Residential Idaho Asphalt

Are you a homeowner in need of an asphalt paving contractor?

Below we have listed information based on the industry standards of various situations. We recommend you contact a civil engineering firm for particular details that may apply to your specific site. We also recommend that you contact the public works department for the city, county, and state in which you reside for permit requirements, and other pertinent information prior to construction.

Basic asphalt paving standards and application vary from site to site. There is much to consider as you begin construction of your new driveway or repair your existing drive. Keep in mind the traffic patterns you will require of your new drive. Also, consider the load weights, traffic volume, and type of equipment you may store on the asphalt. This will help you determine the asphalt thickness needed and sub-grade depth. Once you determine your structural needs, you must consider the drainage available to shed water. This is one of the most important considerations, as it will directly affect the life of your asphalt drive.

Residential AsphaltDriveways

The industry standard for your residential driveway will require a 2” (compacted in place) asphalt mat. If heavier weighted equipment such as RVs or trailer traffic is likely, consider a 2 1/2” to 3” asphalt mat. If a higher mat thickness is desired, you may want to consider revisiting the sub-grade requirements for your project. In some cases, due to light vehicle traffic, low traffic volume, very good drainage and tight budget restraints, some driveways may fall to a 1 1/2” mat. This is not recommended for heavy vehicles or high traffic driveways, but will work in areas of low traffic. Sub-base for driveways should use a minimum 6” of 3/4” road mix (crushed aggregate) as base material. Soft spots or heavier use areas may require fabrics, pit-run or washed rock under the roadmix.Driveways being used for heavier RVs, equipment or trailers should consider a minimum cross-section of 6” of pit-run with 3” of 3/4” roadmix under a 2 1/2” asphalt mat. For best results consult your local engineering firm.

Overlays

Overlays are a repair option for many reasons. For some, it is a top consideration due to the new drainage laws enforced by many municipalities. Under many of the new laws, partial or complete reconstruction of a parking lot, or driveway requires submittal of plans to the municipalities for review of existing drainage, landscaping, and street appearance prior to construction.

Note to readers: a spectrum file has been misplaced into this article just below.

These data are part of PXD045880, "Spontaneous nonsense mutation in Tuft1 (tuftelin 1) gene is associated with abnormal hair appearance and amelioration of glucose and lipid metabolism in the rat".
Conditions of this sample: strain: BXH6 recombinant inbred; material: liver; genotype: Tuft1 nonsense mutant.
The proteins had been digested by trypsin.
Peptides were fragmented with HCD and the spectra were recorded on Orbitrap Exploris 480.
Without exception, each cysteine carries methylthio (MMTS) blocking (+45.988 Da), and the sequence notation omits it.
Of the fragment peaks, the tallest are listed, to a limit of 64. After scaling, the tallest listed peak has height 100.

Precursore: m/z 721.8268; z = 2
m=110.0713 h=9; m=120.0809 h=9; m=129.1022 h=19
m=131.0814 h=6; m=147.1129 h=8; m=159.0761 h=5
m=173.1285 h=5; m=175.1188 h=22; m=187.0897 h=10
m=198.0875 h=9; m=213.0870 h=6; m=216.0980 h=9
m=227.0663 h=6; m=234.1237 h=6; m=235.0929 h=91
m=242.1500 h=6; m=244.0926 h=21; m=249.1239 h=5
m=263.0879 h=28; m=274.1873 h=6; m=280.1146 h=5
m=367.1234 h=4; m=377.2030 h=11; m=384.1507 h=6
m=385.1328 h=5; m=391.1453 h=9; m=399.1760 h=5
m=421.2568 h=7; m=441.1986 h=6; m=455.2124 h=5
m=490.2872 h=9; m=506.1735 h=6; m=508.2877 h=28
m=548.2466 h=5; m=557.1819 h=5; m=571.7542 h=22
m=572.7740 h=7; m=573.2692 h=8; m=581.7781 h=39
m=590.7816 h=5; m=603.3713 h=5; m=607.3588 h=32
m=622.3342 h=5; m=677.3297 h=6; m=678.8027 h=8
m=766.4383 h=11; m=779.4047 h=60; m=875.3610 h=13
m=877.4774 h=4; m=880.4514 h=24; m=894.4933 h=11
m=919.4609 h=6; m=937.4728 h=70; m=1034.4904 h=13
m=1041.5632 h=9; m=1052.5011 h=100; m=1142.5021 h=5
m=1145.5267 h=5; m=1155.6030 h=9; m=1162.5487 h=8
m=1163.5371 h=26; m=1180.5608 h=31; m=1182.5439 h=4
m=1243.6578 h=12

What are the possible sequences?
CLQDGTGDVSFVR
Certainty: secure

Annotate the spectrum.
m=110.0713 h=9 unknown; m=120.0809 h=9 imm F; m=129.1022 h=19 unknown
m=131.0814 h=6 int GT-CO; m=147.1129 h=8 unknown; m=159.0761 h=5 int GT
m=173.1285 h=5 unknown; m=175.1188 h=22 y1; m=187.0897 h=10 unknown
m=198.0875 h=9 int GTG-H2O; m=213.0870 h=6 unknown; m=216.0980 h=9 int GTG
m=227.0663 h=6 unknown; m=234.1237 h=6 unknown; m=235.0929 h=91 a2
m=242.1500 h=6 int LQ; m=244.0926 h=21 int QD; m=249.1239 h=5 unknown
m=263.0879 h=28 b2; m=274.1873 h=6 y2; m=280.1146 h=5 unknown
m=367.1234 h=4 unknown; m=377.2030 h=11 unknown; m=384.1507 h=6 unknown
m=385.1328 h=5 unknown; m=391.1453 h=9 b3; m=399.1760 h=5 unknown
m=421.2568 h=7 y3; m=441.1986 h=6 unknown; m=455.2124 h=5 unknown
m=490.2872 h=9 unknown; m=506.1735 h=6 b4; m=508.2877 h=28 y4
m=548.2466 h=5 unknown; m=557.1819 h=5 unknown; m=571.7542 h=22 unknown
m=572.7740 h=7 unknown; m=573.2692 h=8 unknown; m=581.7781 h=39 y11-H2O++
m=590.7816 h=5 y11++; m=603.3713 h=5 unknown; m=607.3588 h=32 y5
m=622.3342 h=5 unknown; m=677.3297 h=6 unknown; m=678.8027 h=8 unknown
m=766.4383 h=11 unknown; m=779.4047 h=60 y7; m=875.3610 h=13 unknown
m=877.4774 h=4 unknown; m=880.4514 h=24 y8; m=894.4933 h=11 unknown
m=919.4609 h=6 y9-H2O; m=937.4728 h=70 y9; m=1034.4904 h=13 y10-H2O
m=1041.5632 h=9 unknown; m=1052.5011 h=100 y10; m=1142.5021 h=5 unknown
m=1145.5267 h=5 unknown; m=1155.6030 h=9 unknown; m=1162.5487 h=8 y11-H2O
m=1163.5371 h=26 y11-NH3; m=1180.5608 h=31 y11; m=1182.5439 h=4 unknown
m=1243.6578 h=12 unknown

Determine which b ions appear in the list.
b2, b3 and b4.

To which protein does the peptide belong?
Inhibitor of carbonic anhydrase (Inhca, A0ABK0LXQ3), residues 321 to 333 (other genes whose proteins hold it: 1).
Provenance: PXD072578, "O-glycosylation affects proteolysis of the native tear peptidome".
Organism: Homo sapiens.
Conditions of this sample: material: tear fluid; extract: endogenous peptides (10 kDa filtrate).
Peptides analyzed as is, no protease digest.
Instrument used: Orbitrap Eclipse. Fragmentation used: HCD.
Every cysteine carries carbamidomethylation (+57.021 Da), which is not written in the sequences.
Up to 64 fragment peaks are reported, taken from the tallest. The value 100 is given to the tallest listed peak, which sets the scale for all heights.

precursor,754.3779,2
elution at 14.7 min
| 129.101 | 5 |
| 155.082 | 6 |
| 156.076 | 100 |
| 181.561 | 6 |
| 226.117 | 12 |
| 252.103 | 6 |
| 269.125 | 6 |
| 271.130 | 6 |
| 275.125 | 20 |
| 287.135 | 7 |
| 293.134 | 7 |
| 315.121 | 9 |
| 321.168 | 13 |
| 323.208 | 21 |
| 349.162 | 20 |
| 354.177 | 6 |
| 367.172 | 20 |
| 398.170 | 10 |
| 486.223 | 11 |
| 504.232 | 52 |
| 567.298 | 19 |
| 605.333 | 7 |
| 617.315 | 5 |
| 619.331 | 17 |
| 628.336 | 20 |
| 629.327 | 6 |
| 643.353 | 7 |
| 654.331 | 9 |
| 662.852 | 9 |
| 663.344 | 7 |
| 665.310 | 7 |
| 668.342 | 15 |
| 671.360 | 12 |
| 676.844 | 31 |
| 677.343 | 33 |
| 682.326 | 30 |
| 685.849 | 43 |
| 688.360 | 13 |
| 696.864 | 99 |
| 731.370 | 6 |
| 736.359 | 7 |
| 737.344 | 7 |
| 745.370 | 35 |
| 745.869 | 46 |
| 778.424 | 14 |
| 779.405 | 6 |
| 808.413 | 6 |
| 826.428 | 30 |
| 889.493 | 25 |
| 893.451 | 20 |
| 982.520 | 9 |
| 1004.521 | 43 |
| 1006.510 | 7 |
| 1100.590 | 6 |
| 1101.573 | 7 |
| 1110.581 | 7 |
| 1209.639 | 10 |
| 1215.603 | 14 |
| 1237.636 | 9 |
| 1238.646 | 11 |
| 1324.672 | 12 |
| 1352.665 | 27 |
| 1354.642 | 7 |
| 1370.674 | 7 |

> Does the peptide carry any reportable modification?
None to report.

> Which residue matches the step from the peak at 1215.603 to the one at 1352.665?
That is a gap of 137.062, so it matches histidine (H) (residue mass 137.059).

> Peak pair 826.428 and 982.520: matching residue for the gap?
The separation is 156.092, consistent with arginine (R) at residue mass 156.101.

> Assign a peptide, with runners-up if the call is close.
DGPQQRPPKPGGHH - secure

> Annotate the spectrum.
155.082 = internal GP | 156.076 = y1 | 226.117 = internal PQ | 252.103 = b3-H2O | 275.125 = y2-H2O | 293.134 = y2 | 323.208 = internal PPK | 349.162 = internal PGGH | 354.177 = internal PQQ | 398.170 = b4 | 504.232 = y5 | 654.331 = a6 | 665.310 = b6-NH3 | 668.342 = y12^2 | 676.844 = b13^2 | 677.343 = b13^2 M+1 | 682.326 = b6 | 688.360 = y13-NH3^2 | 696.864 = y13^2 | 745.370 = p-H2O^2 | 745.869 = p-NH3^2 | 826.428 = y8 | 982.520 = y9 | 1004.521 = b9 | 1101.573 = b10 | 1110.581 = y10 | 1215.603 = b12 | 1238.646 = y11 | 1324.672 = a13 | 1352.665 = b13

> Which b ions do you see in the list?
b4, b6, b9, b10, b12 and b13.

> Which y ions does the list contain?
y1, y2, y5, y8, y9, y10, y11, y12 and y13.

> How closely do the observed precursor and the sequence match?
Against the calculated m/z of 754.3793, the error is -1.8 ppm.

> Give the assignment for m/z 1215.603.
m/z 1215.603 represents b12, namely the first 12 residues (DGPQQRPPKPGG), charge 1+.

Overlays have a variety of looks for many different purposes. In preparation prior to any overlay, consult a reputable contractor regarding the need for paving fabrics, a wedge and leveling course, crack fill of existing cracks, and repair of alligatored areas. Once the necessary steps have been identified, talk to your contractor about the long-term goals for your property, expected traffic volume, and vehicle weights. Each of these areas plays an important role in your decision for the capital investment in your property.

Remove & Replace / Patching

Asphalt patching consists of repairs to existing asphalt surfaces. Some repairs require subgrade excavation and replacement of structural materials while others require either minimal addition to the existing road-mix, or re-compaction of existing gravel materials and placement of new asphalt. When patching drainage can sometimes be a challenge due to the existing elevations that must be met. In such cases, the asphalt patches are placed and compacted to push water off the new asphalt surface, if at all possible.

For You to Consider

When it comes to asphalt overlays or repairs to an existing surface, remember to take into consideration the fact that you are dealing with predetermined elevations. There are times when adequate drainage cannot be achieved, due to existing elevations. As an owner, this is a reality which is sometimes unavoidable at no fault of your own or the contractor. It is an issue that was designed and installed by others before and left to you to remedy.

Take proactive measures; walk the site with your contractor and discuss the repairs you expect to see. Ask if your requests are reasonable, and find out what areas of concern your contractor sees. When evaluating your drainage situation, use a little common sense of your own. Ask yourself if the drainage you expect is achievable without a major reconstruction of your parking area. The more you educate yourself in the process, the less likely you are to be disappointed by the end result. Developing a good relationship with your contractor is a win-win for everyone involved.

Please feel free to contact us with any questions or to receive a quote!